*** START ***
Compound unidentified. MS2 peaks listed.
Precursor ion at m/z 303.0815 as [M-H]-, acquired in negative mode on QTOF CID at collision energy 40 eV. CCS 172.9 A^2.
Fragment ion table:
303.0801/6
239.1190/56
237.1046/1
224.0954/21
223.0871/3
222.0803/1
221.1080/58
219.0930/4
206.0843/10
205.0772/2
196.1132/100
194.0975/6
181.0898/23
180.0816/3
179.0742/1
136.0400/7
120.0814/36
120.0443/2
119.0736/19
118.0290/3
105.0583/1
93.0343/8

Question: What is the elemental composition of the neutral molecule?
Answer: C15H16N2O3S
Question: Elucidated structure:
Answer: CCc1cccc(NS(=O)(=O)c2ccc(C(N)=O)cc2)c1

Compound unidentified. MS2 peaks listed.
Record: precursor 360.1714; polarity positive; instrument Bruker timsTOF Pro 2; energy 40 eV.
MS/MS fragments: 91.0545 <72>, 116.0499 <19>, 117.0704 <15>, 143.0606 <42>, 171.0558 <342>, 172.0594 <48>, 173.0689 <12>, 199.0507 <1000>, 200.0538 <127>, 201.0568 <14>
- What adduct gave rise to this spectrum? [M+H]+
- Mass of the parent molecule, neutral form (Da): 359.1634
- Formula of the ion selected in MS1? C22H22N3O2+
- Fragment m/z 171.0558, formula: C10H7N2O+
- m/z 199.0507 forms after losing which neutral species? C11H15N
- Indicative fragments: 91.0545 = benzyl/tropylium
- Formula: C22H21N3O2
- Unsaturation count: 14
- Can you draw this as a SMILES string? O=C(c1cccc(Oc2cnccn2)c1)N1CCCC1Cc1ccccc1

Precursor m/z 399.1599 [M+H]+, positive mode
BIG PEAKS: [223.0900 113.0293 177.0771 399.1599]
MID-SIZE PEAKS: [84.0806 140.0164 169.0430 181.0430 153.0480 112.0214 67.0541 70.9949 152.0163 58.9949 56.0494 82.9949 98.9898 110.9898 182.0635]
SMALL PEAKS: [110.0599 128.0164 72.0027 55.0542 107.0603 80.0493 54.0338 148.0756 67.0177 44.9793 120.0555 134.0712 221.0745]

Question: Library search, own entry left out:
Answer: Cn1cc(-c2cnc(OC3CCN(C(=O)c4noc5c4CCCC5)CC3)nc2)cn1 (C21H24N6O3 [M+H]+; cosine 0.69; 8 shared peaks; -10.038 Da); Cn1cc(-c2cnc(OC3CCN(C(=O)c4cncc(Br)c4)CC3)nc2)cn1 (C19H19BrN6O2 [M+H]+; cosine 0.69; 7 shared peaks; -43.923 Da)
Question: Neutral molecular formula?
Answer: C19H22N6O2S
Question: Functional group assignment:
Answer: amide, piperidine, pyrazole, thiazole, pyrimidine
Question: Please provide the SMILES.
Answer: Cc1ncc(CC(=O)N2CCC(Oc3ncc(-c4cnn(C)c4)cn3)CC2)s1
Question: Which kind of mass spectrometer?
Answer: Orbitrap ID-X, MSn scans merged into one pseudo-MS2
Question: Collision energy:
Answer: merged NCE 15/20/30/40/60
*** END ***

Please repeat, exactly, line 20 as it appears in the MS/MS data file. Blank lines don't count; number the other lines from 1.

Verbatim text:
120.0814/36